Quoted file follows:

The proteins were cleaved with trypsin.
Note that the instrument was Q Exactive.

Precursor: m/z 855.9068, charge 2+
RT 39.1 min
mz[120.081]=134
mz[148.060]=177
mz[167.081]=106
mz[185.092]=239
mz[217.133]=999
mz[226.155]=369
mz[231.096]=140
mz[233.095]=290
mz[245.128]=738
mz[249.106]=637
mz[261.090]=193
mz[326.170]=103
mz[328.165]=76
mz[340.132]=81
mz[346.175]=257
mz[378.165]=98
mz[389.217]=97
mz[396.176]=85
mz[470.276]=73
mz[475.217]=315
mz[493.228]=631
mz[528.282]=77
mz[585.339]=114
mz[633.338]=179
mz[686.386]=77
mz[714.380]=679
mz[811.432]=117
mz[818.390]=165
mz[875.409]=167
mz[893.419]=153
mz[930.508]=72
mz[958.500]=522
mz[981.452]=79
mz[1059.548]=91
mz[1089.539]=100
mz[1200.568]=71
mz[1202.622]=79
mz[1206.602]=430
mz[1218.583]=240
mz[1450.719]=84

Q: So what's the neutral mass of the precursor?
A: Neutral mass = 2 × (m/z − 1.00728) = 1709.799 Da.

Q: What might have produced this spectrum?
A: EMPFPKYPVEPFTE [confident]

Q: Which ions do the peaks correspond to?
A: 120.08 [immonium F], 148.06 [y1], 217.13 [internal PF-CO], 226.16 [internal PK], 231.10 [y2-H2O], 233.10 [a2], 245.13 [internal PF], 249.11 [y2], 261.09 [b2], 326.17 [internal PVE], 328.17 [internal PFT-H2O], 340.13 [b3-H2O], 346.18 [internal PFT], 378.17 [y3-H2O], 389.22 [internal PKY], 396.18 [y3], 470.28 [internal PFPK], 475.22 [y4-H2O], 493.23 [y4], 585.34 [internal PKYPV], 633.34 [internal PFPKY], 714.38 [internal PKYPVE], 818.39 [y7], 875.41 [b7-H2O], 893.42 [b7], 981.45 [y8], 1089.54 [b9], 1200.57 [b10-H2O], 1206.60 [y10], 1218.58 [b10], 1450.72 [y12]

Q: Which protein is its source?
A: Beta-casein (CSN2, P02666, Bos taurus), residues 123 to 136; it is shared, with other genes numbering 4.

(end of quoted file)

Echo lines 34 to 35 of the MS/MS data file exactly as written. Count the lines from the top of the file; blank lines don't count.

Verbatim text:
mz[893.419]=153
mz[930.508]=72